Get the latest web news, tips & tricks in your inbox. We promise never to spam you or sell your email address.
Content can be the least-favorite part of a website redesign. It takes a lot of work to audit current content, make decisions about what changes need to be made to it, and determine what needs to be removed or even moved around the site. Besides, looking at the design of the site is more fun anyway, right?
We work with many clients that have content challenges. These challenges range from not having enough time to write content to not knowing where to start with content for their new website. When this happens, it's best to have guidance from your redesign agency. No matter how they might fit in with the process, it's beneficial to have someone on the outside of your organization to keep the process moving. This makes for not only better content, but also a better website. We've seen three different ways in which agencies can assist with content to bring out the best results for your site.
Leverage existing content
Many clients will work off of existing content, taking recommendations from our team into account. This doesn't mean just bringing over all existing content. Some pages or posts may be fine the way they are, but others may need to be tweaked first. In some cases, they may need to be completely rewritten based off of new business goals and desired user tasks for the new website.
Process: We have a content strategist who works with clients to develop a site map and content outline for a new site. This document covers all the navigation items and outlines what content needs to be on the page based on what we've heard in the discovery phase of the project. We recently started using WriteMaps to help in this process. This tool provides a more visual way to present ideas and suggestions to our clients, which is better than boring, old Word documents.
After the site map and content outline are approved by the client, we put the pages into another tool called Gather Content. This is where we collect all the content for the website project. It's like a shared Google Doc on steroids. Clients get their own login and can add content to pages, share comments, leave notes, and manage the workflow for each piece of content.
We can also set deadlines, which is helpful for keeping clients and agencies on track. We encourage collaboration in the tool so that content questions are not caught up in emails or a million versions of Word documents. All of the content is in one place, and questions/comments go right to our content strategist or content editors who can respond directly in the tool.
Pros: This approach is good for clients who may need some guidance, especially when staring at a blank Word document is too daunting. We use the Gather Content tool to keep the process moving and interact directly with clients on content comments or questions. We're also able to create blocks for different areas of the page so that clients know what kind of content we need. Keeping some aspects of content the same from old to new site will also help Google maintain your presence in search results.
Cons: Clients often need something more visual, and some can't picture how content will look on the page even with sections broken out in Gather Content. This can slow them down significantly and put the project behind.
Create content in house with your team
This option depends on the setup of your team. In-house content creation is good if you have a dedicated writer or marketer who can devote a significant amount of their time to the website project.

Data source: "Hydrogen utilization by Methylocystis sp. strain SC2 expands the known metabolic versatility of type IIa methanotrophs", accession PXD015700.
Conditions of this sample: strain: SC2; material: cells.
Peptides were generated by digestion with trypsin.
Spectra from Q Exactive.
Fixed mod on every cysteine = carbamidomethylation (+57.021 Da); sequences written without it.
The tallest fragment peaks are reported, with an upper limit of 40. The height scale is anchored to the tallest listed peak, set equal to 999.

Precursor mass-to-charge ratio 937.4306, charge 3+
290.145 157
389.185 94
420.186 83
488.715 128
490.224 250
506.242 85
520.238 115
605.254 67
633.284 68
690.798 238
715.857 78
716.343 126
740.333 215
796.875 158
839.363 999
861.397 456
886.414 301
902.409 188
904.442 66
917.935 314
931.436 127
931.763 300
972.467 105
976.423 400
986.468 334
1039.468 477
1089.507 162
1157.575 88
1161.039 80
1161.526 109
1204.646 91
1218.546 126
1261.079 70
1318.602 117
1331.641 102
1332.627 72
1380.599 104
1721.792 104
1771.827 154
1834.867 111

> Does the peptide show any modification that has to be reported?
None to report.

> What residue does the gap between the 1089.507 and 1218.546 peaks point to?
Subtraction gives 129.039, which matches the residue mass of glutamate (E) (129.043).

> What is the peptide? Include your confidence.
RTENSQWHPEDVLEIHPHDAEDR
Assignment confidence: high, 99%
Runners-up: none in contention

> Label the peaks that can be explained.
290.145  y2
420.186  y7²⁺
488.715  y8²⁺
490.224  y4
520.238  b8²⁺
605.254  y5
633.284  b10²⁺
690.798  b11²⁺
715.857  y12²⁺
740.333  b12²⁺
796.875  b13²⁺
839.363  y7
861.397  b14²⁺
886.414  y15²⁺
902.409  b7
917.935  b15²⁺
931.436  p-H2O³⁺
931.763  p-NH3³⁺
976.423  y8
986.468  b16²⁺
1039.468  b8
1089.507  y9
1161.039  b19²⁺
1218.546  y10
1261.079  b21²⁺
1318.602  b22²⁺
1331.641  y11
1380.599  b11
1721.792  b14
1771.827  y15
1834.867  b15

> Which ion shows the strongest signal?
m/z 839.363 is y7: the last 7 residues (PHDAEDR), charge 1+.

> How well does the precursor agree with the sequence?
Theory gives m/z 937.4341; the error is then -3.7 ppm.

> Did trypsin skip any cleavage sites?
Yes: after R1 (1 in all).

Process: This works best when we have developed the content strategy to set up a site map and content outline that your team can use as guidance for content creation. Someone on your team then creates or edits the content that will appear on the new site. It's best to have a subject matter experts review this content first before we review it for length, SEO best practices, content goals, and general spelling and grammar.
Pros: No one knows your business better than you, so having all of the content done in house with your team can work well and ensure that all the necessary information is on the page.
Cons: There is rarely a person who has enough time to produce all of the content. People usually squeeze it in between their other responsibilities. This puts content behind and can hold up projects. Additionally, if you don't have a person with writing experience, it could have an impact on the quality of the content that's produced.
Have your agency create content for you
This is a good option to have the best of both worlds. You're able to relay information to an agency copywriter while freeing up your team to concentrate on day to day tasks.
Process: Typically, the copywriter will conduct a number of interviews with your team to get all the information they need to write the site content. Once they have completed the pages, your team will review for accuracy with your subject matter experts.
Pros: This allows the agency to take on the bulk of the work, which helps to keep the process moving.
Cons: Like we said above, no one knows your content better than you. If you have a more technical business or one that requires a lot of explanation, this option may take just as much time than if your team wrote the content.
As you can see from these three options, no method is free from collaboration with your agency. The good thing is that you're extremely close to your content and your website, so having outside assistance can help ensure that users understand your content and that it produces results. Now it's just time to choose the right option for you and your team so that the content process goes as smoothly as possible.
Ready for a website redesign? Need help with your content? Contact us.